Muslim community group aims to help grieving families with funeral costs
'This is not about money. It's about reward. It's about helping those who are in need.'
A group of seven individuals in Windsor's Muslim community have started a trust to help grieving families with their funeral expenses — and the goal is to provide both financial and moral support to those who need it.
"The passing of a person in the family is not an easy thing, and our whole objective is to make that as easy as possible," said trustee Farhan Hussain.
Windsor-Essex Muslim Care first came about after one of the trustees attended a Muslim funeral in Toronto and learned that the costs had been absorbed by community members there.
When the idea was brought back to Windsor, "we jumped on the bandwagon," said Swaleh Hussain, the president of the organization.
The way it works is members pay into the trust, $100 for themselves and $20 for each of their dependents. There is a 90-day waiting period before a membership becomes active. In the case of a death, all the members split the cost of the funeral, up to $6,000.
"This is the last thing we prepare for," Swaleh said.
"Even if you talk to the people and ask them, 'Hey, have you thought about your funeral?' They don't want to talk about it."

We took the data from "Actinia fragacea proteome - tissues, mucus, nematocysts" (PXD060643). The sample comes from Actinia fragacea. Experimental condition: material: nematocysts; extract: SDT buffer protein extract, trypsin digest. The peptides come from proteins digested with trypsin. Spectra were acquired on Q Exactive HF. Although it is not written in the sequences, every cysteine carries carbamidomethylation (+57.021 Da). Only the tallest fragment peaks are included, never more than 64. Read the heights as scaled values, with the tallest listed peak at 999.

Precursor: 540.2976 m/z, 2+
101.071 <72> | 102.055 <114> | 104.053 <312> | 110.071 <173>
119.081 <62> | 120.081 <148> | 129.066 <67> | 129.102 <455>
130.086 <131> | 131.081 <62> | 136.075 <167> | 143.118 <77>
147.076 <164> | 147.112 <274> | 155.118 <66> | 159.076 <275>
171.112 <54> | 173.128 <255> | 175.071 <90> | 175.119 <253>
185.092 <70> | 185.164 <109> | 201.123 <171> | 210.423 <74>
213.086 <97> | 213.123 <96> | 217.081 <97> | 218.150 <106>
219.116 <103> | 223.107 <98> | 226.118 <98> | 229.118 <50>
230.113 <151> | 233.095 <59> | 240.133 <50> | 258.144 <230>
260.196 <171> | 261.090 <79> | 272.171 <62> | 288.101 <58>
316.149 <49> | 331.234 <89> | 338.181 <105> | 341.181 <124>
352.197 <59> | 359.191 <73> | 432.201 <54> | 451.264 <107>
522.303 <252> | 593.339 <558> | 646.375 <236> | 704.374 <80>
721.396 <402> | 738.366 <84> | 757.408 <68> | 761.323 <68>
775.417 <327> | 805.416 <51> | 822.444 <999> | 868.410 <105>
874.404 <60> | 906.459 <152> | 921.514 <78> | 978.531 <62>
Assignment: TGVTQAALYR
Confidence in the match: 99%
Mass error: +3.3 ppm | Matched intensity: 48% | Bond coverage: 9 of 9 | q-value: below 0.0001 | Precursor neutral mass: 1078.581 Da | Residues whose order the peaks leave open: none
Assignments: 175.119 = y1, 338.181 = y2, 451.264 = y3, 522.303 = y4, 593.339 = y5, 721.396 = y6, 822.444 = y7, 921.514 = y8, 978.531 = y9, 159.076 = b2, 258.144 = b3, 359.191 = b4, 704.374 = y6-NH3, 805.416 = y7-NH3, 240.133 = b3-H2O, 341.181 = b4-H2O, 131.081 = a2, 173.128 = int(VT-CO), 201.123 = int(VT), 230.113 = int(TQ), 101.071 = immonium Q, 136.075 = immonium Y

He says it's a chance to give back to the community and help others, especially newcomers.
"Not everyone is thinking about saving for the funeral expenses," he said.
"You are setting up. You are putting your roots down. You have so many other things to think about."
'Bring the community together'
Ultimately, the goal is to help members of the community feel connected, Farhan explained.
"This is not about money. It's about reward. It's about helping those who are in need. A lot of us may not need the financial assistance but this is to help and bring the community together," he said.
Not only does the group help with the financial side of things, it also supports families by coordinating the funeral arrangements for them.
"I think that part is more difficult than even the financial part of it," said Zafar Iqbal, who was among the first to join the trust. "This is something that every community needs."
For now, the trust is just for members of the Muslim community in Windsor-Essex, but organizers say they'd love to see the idea travel, and they're willing to help other groups wanting to do the same.
Since the group first launched in May 2018, the trust has accumulated about 500 members. And to date, there have been no deaths among group members.
Swaleh said he's grateful to be surrounded by friends with a common goal of wanting to support other members of the community.
"We are so fortunate. So it is our duty to give it back to the community. That is the prevailing thinking among our friends and that's how it came about."